di(hydroxyphenyl) sulfone, di(hydroxybenzoyl)benzene, resorcinol, and hydroquinone, and also the ring-alkylated and ring-halogenated derivatives of these.
 Among these, preference is given to
 2,2-di(3'-methyl-4'-hydroxyphenyl)propane, and
 2,2-di(3'-chloro-4'-hydroxyphenyl)propane, and in particular to
 4,4'-dihydroxydiphenyl sulfone and
 2,2-di(3',5'-dimethyl-4'-hydroxyphenyl)propane and mixtures of these.
 It is, of course, also possible to use mixtures of polyalkylene terephthalates and fully aromatic polyesters. These generally comprise from 20 to 98% by weight of the polyalkylene terephthalate and from 2 to 80% by weight of the fully aromatic polyester.
 It is, of course, also possible to use polyester block copolymers, such as copolyetheresters. Products of this type are known per se and are described in the literature, e.g. in U.S. Pat. No. 3,651,014. Corresponding products are also available commercially, e.g. Hytrel® (DuPont).
 According to the invention, the term polyesters also includes halogen-free polycarbonates. Examples of suitable halogen-free polycarbonates are those based on diphenols of the general formula
where Q is a single bond, a C1-C8-alkylene, C2-C3-alkylidene, C3-C6-cycloalkylidene, C6-C12-arylene group, or --O--, --S-- or --SO2--, and m is an integer from 0 to 2.
 The phenylene radicals of the diphenols may also have substituents, such as C1-C6-alkyl or C1-C6-alkoxy.
 Examples of preferred diphenols of the formula are hydroquinone, resorcinol, 4,4'-dihydroxybiphenyl, 2,2-bis(4-hydroxyphenyl)propane, 2,4-bis(4-hydroxyphenyl)-2-methylbutane and 1,1-bis(4-hydroxyphenyl)cyclohexane. Particular preference is given to 2,2-bis(4-hydroxyphenyl)propane and 1,1-bis(4-hydroxyphenyl)cyclohexane, and also to 1,1-bis(4-hydroxyphenyl)-3,3,5-trimethylcyclohexane.
 Either homopolycarbonates or copolycarbonates are suitable as component A), and preference is given to the copolycarbonates of bisphenol A, as well as to the bisphenol A homopolymer.
 Suitable polycarbonates may be branched in a known manner, and indeed preferably by incorporating from 0.05 to 2.0 mol %, based on the total of the diphenols used, of at least trifunctional compounds, for example those having three or more than three phenolic OH groups.
 Polycarbonates which have proven particularly suitable have relative viscosities ηrel of from 1.10 to 1.50, in particular from 1.25 to 1.40. This corresponds to an average molar mass Mw (weight-average) of from 10 000 to 200 000 g/mol, preferably from 20 000 to 80 000 g/mol.
 The diphenols of the general formula are known per se or may be produced by known methods.
 The polycarbonates may, for example, be produced by reacting the diphenols with phosgene in the interfacial process, or with phosgene in the homogeneous-phase process (known as the pyridine process), and in each case the desired molecular weight may be achieved in a known manner by using an appropriate amount of known chain terminators. (In relation to polydiorganosiloxane-containing polycarbonates see, for example, DE-A 33 34 782.)
 Examples of suitable chain terminators are phenol, p-tert-butylphenol, or else long-chain alkylphenols, such as 4-(1,3-tetramethylbutyl)phenol as in DE-A 28 42 005, or monoalkyl-phenols, or dialkylphenols with a total of from 8 to 20 carbon atoms in the alkyl substituents as in DE-A-35 06 472, such as p-nonylphenol, 3,5-di-tert-butylphenol, p-tert-octylphenol, p-dodecylphenol, 2-(3,5-dimethylheptyl)phenol and 4-(3,5-dimethylheptyl)phenol.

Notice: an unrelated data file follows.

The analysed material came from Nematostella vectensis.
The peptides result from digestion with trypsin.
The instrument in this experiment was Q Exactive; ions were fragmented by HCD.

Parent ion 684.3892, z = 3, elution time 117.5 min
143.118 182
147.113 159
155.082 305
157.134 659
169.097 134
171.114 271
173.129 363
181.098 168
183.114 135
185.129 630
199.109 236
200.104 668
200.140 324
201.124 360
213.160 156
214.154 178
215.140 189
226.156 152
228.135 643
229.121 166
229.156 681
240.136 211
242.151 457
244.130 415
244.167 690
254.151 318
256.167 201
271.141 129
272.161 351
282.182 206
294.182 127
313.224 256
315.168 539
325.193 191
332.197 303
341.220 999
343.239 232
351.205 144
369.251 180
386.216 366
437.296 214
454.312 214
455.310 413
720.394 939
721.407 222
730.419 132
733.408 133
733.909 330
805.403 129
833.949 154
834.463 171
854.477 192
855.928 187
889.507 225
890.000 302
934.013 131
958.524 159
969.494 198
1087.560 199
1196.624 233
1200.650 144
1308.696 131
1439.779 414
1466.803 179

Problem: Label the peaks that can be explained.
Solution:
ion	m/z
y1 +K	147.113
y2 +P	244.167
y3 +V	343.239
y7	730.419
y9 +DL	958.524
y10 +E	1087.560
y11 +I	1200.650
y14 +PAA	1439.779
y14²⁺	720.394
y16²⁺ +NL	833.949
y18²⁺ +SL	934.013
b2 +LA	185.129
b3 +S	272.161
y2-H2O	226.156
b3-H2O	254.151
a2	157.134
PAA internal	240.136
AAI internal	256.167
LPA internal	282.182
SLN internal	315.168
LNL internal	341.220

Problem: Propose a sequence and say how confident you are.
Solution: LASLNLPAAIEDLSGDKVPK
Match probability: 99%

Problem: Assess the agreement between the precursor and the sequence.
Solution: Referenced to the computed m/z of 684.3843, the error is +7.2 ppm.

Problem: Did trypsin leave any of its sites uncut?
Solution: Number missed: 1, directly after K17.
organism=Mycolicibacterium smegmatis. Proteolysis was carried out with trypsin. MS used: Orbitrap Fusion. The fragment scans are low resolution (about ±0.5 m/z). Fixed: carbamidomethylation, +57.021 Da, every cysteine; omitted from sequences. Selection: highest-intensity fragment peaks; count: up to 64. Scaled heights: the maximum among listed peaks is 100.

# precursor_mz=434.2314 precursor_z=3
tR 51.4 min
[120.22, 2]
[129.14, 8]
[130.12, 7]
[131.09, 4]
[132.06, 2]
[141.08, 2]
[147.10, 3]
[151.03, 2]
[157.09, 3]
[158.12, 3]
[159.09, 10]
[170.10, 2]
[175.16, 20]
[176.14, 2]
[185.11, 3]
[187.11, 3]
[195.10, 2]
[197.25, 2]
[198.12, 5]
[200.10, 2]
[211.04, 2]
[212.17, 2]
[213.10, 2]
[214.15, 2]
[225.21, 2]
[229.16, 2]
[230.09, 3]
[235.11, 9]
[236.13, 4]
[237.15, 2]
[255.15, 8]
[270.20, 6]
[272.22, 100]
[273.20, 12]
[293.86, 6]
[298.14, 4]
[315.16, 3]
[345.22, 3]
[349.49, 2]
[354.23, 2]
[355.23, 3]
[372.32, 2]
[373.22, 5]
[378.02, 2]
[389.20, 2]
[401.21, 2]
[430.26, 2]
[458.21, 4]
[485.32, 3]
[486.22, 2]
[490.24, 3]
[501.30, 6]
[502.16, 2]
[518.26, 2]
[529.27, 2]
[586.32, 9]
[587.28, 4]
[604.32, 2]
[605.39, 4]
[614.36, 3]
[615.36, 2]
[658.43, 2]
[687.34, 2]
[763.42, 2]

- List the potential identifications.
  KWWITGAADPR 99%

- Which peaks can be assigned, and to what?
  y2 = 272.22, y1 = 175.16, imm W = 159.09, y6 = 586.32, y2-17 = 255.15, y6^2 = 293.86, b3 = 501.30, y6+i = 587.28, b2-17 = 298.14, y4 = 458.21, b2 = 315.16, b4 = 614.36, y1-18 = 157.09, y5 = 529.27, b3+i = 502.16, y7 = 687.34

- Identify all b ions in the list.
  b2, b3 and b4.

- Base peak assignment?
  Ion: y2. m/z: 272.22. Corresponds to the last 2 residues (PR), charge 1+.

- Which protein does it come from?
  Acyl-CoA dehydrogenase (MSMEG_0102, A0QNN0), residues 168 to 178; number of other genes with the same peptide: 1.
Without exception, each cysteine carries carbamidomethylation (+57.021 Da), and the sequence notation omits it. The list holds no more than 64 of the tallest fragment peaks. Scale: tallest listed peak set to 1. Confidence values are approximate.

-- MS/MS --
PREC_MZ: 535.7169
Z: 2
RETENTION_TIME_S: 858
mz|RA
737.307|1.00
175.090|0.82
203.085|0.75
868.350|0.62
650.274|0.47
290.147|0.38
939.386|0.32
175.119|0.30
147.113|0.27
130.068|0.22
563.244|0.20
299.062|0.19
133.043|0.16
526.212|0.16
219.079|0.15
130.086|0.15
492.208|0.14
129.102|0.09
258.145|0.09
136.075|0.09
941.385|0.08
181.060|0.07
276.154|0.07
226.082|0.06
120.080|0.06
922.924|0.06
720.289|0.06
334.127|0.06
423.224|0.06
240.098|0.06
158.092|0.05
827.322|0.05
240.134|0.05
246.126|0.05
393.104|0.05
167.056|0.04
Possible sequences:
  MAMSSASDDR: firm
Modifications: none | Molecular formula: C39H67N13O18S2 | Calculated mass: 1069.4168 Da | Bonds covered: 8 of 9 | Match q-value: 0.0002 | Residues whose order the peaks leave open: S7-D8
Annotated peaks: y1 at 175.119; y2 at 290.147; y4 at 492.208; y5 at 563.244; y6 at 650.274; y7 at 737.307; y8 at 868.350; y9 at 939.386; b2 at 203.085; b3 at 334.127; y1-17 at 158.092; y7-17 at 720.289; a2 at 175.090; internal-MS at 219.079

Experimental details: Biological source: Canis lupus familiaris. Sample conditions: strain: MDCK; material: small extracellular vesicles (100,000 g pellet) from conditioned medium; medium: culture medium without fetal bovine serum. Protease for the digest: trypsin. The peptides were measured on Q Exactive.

For the purposes of the present invention, halogen-free polycarbonates are polycarbonates composed of halogen-free diphenols, of halogen-free chain terminators and, if used, halogen-free branching agents, where the content of subordinate amounts at the ppm level of hydrolyzable chlorine, resulting, for example, from the preparation of the polycarbonates with phosgene in the interfacial process, is not regarded as meriting the term halogen-comprising for the purposes of the invention. Polycarbonates of this type with contents of hydrolyzable chlorine at the ppm level are halogen-free polycarbonates for the purposes of the present invention.
 Other suitable components A) which may be mentioned are amorphous polyester carbonates, where during the preparation process phosgene has been replaced by aromatic dicarboxylic acid units, such as isophthalic acid and/or terephthalic acid units. Reference may be made at this point to EP-A 711 810 for further details.
 EP-A 365 916 describes other suitable copolycarbonates having cycloalkyl radicals as monomer units.
 It is also possible for bisphenol A to be replaced by bisphenol TMC. Polycarbonates of this type are obtainable from Bayer with the trademark APEC HT®.
 Flame retardant B) according to the invention is elemental red phosphorus, which is in particular combined with glassfiber-reinforced molding compositions and which can be used in untreated form.
 However, particularly suitable materials are preparations in which the phosphorus has been surface-coated with low-molecular-weight liquid substances, for example with silicone oil, with paraffin oil, or with esters of phthalic acid (in particular dioctyl phthalate, see EP 176 836), or with adipic acid, or with polymeric or oligomeric compounds, e.g. with phenolic resins or aminoplastics, or else with polyurethanes (see EP-A 384 232, DE-A 196 48 503). Amounts comprised of these "phlegmatizing agents" are generally from 0.05 to 5% by weight, based on 100% by weight of B).